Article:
Emergency aid heads to Lebanon as world offers support



Workers load a plane as Qatar begins sending field hospitals and medical aid to Lebanon from al-Udeid airbase on August 5th on the outskirts of Doha. [Karim Jaafar/AFP]

Emergency medical aid and pop-up field hospitals were dispatched to Lebanon Wednesday (August 5th) along with rescue experts and tracking dogs, as the world reached out to the victims of the explosion that devastated Beirut.

The blast centered on the city's port caused massive destruction and killed more than 100 people, heaping misery on a country already in crisis.

Medical supplies from Kuwait arrived in Beirut on Wednesday, as the Lebanese Red Cross said that more than 4,000 people were being treated for injuries after the explosion which sent glass shards and debris flying.

Lebanon's Prime Minister Hassan Diab has called on "friendly countries" to support a nation already reeling from its worst economic crisis in decades as well as the coronavirus (COVID-19) pandemic.


An emergency command vehicle of the Lebanese Red Cross is pictured on Wednesday (August 5th) in the aftermath of the Tuesday blast that tore through Lebanon's capital. [Anwar Amro/AFP]


A wounded man is evacuated from a ship following an explosion at the port of Beirut on August 4th. [AFP]

Gulf states were among the first to respond, with Qatar announcing it would send field hospitals to ease pressure on Lebanon's strained medical system.

Crews at Doha's al-Udeid airbase loaded hundreds of collapsible beds, generators and burn sheets onto an air force cargo plane, one of four due to fly from the Gulf to the Mediterranean country on Wednesday.

Jordan's King Abdullah II promised to dispatch a field hospital.

As emergency crews hauled survivors from the rubble of demolished buildings, France said it was sending search and rescue experts aboard military planes loaded with tonnes of sanitary equipment and a mobile clinic.

French President Emmanuel Macron is to travel to Lebanon on Thursday, to "meet all political actors" following the catastrophe, his office said.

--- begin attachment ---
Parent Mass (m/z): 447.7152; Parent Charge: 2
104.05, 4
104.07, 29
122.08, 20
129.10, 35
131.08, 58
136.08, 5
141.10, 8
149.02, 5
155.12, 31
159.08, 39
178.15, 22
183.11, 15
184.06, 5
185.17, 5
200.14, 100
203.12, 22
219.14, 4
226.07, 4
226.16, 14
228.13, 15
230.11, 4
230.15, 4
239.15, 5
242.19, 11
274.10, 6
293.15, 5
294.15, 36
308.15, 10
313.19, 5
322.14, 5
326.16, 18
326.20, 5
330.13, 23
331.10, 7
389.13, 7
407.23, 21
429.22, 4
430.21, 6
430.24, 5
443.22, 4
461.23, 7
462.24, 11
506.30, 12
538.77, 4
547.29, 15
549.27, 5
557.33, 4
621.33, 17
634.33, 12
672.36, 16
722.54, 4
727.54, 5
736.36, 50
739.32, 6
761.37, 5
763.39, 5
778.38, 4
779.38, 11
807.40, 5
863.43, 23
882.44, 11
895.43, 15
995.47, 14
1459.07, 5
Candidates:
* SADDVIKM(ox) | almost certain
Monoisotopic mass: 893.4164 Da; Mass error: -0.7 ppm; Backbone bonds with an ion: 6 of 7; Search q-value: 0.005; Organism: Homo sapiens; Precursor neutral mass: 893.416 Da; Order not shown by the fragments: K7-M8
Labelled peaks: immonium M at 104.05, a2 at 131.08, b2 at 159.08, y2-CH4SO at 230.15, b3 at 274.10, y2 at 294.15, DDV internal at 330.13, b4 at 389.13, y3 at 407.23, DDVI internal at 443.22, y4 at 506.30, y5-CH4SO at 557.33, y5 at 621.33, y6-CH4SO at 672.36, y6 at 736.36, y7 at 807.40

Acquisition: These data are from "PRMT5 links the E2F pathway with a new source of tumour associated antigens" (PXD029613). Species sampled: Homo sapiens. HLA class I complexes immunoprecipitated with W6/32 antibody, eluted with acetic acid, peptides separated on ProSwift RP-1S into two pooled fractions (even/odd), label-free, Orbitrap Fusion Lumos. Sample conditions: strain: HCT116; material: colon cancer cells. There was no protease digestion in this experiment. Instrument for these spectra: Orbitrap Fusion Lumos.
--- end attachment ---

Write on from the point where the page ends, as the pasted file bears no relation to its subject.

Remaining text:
"France is at the side of Lebanon. Always," Macron tweeted in Arabic earlier.

Cyprus also said it was sending eight police tracking dogs and their handlers aboard two helicopters, to help in the search for victims.

The EU said Wednesday it would rush rescuers, search dogs and equipment to Beirut to look for any survivors trapped in rubble.

"The EU Civil Protection Mechanism is now co-ordinating the urgent deployment of over a 100 highly trained firefighters, with vehicles, dogs and equipment, specialised in search and rescue in urban contexts," the European commission for crisis management, Janez Lenarcic, said in a statement.

"They will work with the Lebanese authorities to save lives on the ground."

As part of this effort, Dutch authorities said they were sending 67 aid workers, including doctors, police officers and firefighters, and the Czech Republic sent 36 rescuers including dog handlers trained to seek out those trapped in ruins.

US Secretary of State Mike Pompeo on Tuesday offered US assistance.

"We are monitoring and stand ready to assist the people of Lebanon as they recover from this horrible tragedy," Pompeo wrote on Twitter.

Pompeo in an accompanying statement said the US will wait for the findings of Lebanese authorities on the cause of the explosions.

"Our team in Beirut has reported to me the extensive damage to a city and a people that I hold dear, an additional challenge in a time of already deep crisis," said Pompeo, who has spoken in the past of his personal interest in Lebanon.

Messages of support

Close allies and traditional adversaries of Lebanon alike sent their condolences, with Iran and Saudi Arabia both sending messages of support.

Saudi Arabia said it was following the situation with "great concern".

Israel offered humanitarian aid via international intermediaries.

UN chief Antonio Guterres expressed his "deepest condolences... following the horrific explosions in Beirut" which he said had also injured some UN personnel.

Qatar's emir Sheikh Tamim bin Hamad Al-Thani wished "a speedy recovery for the injured", while UAE vice president and ruler of Dubai Sheikh Mohammed bin Rashid Al-Maktoum sent "our condolences to our beloved people in Lebanon".

Egypt expressed "deep concern" at the destruction, and Arab League chief Ahmed Abul Gheit offered condolences, stressing "the importance of finding the truth about the explosions".

Outside the region, President Vladimir Putin said that "Russia shares the grief of the Lebanese people", according to a Kremlin statement.

British Prime Minister Boris Johnson called the images from Beirut "shocking".

Pope Francis offered prayers for the victims and their families so that they might "face this extremely tragic and painful moment and, with the help of the international community, overcome the grave crisis they are experiencing".

The explosions in Beirut on Tuesday wounded staff at the German embassy, the German foreign ministry said. Chancellor Angela Merkel said through her spokeswoman that she was shocked by the event and promised aid for Lebanon.

An Australian was killed and the country's embassy damaged in massive explosions that devastated Beirut's port on Tuesday, Canberra said.

Australia's embassy was "considerably damaged by the effects of the blast" and some staff had been injured, Foreign Minister Marise Payne told ABC radio.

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Why haven't you mentioned Iraq's assistance to you, o, traitors?